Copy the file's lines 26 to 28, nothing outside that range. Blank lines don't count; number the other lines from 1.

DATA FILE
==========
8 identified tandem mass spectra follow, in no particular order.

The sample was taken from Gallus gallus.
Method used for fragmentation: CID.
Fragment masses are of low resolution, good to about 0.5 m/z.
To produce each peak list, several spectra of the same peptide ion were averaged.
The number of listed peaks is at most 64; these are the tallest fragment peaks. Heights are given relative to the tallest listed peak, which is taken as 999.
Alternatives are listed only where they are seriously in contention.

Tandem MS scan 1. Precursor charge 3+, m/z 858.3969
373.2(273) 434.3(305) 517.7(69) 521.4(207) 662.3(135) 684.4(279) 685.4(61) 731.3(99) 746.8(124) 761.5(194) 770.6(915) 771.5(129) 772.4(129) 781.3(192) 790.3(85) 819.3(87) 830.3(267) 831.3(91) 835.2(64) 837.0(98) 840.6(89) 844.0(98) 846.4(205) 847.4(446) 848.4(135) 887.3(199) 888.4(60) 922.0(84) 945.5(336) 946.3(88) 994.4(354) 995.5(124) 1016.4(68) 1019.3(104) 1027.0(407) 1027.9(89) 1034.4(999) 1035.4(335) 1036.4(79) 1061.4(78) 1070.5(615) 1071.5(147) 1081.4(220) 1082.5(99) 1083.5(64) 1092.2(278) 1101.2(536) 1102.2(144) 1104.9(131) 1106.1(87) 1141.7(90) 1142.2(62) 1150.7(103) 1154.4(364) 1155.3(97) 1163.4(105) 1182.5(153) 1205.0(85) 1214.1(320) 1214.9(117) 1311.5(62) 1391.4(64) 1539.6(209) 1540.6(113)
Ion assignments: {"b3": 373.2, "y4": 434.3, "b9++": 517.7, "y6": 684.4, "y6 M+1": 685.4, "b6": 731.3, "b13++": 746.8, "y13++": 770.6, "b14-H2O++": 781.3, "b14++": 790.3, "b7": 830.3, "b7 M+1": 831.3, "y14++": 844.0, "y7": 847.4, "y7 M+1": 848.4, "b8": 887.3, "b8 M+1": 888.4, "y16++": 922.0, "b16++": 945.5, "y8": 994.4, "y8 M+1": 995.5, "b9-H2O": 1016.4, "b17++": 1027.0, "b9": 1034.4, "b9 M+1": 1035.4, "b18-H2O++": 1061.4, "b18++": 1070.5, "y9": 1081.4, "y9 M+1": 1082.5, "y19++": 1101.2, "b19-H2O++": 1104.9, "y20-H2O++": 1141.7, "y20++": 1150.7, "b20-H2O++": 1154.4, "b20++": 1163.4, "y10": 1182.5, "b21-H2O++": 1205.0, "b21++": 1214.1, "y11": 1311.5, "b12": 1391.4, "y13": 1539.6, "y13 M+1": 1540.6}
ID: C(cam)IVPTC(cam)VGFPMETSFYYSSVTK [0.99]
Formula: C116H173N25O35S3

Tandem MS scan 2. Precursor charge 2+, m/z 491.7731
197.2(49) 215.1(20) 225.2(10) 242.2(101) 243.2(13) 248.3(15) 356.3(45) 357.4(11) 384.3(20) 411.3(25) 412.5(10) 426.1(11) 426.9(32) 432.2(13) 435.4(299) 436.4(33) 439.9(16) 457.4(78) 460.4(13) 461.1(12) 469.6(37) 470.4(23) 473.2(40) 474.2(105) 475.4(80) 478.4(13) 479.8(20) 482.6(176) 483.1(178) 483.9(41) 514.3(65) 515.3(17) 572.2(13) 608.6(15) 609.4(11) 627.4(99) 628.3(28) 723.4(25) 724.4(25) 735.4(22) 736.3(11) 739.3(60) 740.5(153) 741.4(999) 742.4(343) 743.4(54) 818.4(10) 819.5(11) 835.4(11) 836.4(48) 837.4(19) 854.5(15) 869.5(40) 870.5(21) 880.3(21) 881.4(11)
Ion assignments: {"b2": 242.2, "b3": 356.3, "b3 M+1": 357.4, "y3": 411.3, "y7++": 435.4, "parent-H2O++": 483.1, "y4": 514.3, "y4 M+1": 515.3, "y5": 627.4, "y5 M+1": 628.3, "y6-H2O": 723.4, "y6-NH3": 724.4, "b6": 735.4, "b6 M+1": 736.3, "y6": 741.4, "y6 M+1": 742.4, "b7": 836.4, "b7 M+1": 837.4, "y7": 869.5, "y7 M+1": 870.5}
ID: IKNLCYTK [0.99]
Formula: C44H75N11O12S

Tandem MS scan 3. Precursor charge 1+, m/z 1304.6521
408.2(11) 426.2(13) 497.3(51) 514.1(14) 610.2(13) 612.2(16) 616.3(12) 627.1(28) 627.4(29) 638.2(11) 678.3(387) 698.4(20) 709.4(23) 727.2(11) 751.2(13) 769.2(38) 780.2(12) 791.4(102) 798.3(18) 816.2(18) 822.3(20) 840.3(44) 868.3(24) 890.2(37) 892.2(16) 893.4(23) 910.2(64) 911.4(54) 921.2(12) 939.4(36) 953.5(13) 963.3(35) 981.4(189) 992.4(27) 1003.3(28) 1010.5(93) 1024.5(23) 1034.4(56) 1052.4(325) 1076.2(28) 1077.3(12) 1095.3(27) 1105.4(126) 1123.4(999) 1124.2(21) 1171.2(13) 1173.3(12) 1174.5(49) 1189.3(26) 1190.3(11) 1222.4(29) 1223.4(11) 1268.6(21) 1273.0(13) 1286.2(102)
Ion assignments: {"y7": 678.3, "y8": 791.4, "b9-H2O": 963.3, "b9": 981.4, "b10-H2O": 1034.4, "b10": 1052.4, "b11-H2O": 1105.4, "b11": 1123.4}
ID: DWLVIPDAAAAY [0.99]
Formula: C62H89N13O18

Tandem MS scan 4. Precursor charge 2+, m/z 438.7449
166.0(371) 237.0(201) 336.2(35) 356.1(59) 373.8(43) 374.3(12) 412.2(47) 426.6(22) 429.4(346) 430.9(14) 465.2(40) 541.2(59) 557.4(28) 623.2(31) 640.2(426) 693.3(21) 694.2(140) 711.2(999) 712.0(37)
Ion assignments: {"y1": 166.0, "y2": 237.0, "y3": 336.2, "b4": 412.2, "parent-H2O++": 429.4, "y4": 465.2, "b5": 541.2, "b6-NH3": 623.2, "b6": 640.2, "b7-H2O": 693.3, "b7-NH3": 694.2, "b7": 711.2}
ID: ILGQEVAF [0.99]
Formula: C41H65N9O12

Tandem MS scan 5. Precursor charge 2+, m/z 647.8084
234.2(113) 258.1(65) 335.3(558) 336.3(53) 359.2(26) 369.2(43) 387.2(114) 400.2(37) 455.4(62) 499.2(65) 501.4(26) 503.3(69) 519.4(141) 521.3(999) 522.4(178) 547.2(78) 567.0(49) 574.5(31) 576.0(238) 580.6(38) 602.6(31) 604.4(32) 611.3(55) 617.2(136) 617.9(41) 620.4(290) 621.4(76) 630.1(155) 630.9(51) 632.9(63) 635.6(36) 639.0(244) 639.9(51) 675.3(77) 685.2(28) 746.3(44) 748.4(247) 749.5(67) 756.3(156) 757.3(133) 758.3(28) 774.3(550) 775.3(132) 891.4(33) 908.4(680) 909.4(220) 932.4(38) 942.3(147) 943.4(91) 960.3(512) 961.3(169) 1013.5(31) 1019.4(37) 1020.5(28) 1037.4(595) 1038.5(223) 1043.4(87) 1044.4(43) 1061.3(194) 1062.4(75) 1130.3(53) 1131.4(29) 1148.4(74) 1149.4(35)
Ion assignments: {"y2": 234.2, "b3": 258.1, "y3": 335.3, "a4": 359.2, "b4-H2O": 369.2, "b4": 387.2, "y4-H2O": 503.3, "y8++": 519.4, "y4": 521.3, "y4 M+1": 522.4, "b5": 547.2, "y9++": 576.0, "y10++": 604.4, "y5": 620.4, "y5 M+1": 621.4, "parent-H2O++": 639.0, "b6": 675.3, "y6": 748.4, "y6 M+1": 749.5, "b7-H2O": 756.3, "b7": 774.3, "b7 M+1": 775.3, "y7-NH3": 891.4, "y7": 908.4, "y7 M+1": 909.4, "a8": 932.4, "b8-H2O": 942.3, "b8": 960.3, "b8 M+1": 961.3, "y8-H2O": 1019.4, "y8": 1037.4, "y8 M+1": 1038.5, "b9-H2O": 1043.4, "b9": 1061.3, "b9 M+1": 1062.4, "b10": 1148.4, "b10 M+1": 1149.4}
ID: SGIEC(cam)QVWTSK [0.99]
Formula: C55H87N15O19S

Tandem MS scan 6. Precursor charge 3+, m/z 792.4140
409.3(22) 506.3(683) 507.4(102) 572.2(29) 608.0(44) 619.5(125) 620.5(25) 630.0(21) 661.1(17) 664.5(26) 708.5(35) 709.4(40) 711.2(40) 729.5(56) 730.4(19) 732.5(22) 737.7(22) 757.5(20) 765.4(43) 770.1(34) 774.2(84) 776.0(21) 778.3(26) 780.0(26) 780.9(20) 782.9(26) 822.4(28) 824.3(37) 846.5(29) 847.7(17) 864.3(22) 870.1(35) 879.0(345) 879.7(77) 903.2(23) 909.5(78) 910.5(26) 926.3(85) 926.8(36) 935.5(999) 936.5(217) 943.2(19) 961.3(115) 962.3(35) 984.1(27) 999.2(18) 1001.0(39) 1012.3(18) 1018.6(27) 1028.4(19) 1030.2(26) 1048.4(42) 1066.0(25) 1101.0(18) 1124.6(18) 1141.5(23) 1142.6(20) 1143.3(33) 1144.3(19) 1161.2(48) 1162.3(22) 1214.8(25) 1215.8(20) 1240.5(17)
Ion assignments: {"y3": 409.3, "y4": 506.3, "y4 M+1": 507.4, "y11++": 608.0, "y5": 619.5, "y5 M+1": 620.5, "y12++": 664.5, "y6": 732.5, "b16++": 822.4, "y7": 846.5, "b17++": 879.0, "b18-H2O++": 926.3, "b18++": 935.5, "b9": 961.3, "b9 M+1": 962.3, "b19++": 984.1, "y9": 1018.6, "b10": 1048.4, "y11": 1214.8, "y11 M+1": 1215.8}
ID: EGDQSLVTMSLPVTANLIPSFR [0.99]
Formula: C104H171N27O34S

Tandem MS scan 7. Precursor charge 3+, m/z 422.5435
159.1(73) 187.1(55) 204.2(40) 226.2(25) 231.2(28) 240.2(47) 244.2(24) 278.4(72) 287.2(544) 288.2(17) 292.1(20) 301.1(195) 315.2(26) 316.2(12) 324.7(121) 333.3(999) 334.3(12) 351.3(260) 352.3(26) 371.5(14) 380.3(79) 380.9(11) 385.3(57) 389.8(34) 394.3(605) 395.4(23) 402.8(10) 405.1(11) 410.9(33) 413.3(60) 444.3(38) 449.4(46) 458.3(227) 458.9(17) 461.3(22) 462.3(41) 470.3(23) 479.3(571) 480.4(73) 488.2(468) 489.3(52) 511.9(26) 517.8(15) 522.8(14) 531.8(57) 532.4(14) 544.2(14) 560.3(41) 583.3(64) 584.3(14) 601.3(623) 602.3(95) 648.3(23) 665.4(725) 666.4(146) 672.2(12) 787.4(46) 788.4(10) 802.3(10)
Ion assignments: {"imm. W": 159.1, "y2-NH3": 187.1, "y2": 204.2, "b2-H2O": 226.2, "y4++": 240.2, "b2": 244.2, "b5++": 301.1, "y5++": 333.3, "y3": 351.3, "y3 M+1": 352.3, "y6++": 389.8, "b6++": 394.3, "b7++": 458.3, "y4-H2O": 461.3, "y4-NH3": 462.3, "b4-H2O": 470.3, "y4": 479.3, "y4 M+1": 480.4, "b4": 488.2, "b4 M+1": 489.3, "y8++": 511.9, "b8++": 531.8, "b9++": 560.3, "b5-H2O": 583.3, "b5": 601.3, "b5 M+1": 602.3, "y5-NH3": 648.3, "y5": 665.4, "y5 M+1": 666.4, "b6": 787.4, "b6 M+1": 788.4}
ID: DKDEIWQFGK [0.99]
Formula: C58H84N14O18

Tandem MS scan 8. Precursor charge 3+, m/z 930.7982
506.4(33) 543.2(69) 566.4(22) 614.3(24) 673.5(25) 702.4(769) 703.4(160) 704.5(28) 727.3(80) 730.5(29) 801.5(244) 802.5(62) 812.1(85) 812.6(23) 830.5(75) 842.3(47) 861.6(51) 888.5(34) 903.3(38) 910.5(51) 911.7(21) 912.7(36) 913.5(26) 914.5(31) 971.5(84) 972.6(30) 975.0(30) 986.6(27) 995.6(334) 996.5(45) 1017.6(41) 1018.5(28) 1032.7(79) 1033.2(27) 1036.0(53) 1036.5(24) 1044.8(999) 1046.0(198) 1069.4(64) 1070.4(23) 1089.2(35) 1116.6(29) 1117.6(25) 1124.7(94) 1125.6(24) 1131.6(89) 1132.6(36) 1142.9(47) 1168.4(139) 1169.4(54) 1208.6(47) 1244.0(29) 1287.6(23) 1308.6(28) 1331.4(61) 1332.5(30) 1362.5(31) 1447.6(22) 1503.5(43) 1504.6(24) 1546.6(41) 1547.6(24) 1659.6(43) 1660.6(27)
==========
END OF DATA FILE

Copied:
ID: ILGQEVAF [0.99]
Formula: C41H65N9O12

Tandem MS scan 5. Precursor charge 2+, m/z 647.8084